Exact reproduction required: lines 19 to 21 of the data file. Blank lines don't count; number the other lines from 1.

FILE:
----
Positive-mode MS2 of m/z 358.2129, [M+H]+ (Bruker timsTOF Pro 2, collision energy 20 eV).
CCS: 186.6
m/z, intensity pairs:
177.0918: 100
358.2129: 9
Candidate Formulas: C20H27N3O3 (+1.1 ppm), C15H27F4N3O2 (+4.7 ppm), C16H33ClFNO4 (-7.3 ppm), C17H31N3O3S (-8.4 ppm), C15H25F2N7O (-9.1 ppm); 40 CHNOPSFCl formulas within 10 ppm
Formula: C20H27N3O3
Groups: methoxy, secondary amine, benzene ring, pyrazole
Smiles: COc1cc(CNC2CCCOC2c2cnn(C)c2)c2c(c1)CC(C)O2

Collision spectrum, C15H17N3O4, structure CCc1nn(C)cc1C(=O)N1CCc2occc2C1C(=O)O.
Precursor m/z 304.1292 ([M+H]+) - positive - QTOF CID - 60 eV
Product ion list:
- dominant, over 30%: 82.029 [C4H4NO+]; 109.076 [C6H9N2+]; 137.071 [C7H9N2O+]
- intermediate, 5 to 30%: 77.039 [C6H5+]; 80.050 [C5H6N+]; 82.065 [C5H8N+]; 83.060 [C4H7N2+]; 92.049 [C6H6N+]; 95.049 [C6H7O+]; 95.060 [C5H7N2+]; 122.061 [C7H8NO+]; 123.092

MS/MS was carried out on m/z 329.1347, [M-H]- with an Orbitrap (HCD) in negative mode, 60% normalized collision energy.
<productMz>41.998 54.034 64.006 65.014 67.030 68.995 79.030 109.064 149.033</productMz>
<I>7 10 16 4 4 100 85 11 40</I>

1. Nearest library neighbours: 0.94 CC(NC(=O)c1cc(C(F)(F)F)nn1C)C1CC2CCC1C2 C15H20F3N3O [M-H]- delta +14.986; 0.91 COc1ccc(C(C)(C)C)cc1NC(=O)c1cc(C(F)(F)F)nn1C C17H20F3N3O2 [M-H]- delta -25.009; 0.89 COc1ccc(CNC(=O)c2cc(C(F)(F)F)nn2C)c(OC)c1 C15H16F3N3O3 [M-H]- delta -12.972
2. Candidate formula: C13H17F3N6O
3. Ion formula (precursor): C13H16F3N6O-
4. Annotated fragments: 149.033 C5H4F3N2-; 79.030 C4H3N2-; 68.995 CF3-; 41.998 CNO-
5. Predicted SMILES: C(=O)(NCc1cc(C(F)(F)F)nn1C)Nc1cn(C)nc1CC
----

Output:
2. Candidate formula: C13H17F3N6O
3. Ion formula (precursor): C13H16F3N6O-
4. Annotated fragments: 149.033 C5H4F3N2-; 79.030 C4H3N2-; 68.995 CF3-; 41.998 CNO-